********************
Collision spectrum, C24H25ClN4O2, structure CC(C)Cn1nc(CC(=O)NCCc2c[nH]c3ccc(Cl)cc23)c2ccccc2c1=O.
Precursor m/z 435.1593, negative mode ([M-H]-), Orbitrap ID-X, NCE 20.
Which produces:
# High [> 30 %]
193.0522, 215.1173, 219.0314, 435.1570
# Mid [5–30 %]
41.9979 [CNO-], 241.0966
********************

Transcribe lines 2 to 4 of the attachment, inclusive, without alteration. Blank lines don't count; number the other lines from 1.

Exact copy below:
Precursor m/z 435.1593, negative mode ([M-H]-), Orbitrap ID-X, NCE 20.
Which produces:
# High [> 30 %]